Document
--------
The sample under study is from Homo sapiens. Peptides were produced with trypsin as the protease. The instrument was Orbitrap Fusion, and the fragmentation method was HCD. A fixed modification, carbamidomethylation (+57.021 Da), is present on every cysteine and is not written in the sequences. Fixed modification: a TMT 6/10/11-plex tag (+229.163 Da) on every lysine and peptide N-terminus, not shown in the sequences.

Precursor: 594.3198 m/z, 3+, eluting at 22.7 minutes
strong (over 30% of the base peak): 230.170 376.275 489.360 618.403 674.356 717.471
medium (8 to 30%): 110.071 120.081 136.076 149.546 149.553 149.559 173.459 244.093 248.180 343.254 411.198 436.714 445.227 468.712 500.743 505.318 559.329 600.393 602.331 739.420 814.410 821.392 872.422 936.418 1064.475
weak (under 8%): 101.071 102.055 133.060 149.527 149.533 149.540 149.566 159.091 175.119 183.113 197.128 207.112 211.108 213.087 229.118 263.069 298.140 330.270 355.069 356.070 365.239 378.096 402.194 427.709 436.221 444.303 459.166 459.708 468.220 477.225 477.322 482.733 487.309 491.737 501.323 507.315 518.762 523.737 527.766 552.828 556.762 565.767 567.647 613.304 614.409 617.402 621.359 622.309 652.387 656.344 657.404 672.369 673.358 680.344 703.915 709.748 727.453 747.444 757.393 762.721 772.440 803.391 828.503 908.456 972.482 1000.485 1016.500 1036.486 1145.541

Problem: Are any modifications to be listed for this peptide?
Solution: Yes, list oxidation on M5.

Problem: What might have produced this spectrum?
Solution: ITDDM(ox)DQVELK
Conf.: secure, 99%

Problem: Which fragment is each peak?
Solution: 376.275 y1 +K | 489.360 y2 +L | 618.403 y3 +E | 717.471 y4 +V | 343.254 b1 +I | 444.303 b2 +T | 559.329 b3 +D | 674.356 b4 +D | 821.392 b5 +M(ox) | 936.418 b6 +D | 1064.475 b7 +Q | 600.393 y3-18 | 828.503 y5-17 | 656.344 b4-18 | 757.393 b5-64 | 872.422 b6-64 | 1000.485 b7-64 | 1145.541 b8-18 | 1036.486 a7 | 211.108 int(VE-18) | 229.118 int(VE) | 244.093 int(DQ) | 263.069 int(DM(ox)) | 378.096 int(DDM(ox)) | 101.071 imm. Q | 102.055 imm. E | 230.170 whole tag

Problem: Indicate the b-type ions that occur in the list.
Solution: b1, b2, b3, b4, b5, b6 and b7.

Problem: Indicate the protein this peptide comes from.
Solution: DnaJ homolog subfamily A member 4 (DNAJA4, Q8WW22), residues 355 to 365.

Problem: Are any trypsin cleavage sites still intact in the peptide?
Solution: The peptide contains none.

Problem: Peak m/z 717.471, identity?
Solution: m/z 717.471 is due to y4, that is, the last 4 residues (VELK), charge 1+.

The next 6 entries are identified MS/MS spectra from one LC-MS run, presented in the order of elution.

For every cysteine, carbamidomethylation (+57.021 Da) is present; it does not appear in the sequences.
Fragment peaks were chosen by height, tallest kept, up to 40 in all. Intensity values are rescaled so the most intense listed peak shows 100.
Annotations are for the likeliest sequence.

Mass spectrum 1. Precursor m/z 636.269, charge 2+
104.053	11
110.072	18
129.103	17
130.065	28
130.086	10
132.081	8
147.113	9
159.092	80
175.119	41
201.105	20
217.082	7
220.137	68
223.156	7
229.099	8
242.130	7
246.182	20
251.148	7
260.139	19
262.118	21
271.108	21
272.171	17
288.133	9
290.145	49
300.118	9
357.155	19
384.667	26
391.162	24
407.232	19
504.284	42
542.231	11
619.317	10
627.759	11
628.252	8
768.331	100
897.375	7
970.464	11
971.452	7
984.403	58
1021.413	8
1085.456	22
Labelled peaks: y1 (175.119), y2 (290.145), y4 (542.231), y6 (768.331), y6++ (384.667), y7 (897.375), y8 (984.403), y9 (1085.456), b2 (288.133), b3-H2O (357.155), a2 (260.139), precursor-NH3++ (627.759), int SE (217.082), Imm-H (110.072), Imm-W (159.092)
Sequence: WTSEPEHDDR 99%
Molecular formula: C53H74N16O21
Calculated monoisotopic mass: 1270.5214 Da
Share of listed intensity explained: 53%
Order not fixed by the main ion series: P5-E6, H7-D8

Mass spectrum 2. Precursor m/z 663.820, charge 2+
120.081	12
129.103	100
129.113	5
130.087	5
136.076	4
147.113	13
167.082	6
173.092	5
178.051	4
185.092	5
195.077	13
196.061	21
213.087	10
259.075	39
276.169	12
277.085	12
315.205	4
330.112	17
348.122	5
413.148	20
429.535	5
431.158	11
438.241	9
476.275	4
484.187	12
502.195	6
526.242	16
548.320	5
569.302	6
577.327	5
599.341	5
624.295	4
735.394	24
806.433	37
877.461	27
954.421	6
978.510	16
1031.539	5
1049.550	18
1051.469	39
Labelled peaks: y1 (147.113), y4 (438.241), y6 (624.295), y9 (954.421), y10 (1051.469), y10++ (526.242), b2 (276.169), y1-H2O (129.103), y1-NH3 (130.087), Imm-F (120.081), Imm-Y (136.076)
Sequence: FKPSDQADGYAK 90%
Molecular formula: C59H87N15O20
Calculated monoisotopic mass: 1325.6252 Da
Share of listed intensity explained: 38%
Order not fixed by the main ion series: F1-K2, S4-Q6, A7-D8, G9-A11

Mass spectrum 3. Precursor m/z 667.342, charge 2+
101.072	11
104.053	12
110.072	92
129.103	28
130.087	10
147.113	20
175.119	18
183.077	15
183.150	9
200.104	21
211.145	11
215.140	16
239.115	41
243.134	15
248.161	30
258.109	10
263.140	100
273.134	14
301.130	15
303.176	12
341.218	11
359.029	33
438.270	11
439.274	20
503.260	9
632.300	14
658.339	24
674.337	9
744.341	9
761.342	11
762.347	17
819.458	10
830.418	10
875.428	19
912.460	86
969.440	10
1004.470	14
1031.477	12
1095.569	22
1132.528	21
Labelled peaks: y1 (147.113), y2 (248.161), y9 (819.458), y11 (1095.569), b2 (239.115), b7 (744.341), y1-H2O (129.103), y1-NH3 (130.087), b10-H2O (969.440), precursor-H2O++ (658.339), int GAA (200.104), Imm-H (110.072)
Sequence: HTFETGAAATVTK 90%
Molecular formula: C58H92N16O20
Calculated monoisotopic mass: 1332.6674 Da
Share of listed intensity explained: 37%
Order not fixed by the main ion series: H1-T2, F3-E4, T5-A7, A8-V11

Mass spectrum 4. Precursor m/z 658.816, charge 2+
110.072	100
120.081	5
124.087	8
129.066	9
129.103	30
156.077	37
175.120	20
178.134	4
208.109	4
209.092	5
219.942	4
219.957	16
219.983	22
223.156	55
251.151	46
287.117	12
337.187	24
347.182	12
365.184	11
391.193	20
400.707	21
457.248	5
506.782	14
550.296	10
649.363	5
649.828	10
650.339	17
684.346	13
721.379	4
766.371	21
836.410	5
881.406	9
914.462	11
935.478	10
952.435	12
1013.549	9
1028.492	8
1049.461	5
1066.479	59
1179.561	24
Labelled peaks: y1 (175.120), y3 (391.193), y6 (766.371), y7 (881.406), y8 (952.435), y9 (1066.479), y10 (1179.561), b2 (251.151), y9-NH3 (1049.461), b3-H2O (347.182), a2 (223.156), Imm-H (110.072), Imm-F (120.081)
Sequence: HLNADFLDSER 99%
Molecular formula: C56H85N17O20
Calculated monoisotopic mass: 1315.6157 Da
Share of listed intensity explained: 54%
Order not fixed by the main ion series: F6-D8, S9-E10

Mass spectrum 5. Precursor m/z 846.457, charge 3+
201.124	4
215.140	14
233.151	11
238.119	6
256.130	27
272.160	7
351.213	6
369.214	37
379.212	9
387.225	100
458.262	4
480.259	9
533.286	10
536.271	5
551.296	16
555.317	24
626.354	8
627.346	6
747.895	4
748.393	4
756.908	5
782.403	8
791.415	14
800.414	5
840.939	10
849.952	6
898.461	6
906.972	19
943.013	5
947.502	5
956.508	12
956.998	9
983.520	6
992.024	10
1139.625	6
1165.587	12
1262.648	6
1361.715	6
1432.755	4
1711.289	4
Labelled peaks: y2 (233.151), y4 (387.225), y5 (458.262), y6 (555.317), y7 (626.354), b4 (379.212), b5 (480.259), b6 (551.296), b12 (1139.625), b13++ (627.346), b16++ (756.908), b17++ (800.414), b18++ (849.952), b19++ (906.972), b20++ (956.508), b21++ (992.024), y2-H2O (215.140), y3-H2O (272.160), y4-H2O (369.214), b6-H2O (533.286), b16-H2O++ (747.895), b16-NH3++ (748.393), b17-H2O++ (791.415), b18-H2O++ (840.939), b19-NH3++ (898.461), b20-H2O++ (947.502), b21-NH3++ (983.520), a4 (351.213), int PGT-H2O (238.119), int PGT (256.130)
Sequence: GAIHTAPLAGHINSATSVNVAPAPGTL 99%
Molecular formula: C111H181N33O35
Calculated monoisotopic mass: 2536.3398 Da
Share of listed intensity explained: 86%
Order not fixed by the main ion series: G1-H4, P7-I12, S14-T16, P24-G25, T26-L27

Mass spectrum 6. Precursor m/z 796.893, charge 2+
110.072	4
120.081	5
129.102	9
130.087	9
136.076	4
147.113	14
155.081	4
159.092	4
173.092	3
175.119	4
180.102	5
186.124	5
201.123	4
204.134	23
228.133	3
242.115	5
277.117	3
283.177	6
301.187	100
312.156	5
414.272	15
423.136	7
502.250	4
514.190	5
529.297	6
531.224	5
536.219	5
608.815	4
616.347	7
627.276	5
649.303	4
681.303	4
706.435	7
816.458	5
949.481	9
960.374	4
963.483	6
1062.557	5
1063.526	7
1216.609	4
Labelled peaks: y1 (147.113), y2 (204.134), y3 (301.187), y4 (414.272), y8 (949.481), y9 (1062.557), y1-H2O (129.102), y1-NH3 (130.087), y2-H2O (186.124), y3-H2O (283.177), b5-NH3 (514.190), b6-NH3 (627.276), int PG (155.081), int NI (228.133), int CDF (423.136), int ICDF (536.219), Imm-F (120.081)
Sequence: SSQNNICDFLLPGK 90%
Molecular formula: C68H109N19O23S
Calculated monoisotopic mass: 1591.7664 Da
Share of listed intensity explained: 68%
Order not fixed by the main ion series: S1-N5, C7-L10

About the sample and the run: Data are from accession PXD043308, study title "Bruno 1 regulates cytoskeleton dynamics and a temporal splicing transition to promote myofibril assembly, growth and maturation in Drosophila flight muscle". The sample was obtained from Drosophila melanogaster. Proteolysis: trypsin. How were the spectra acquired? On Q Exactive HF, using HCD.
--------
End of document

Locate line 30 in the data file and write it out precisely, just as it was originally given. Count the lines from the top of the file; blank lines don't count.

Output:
130.086	10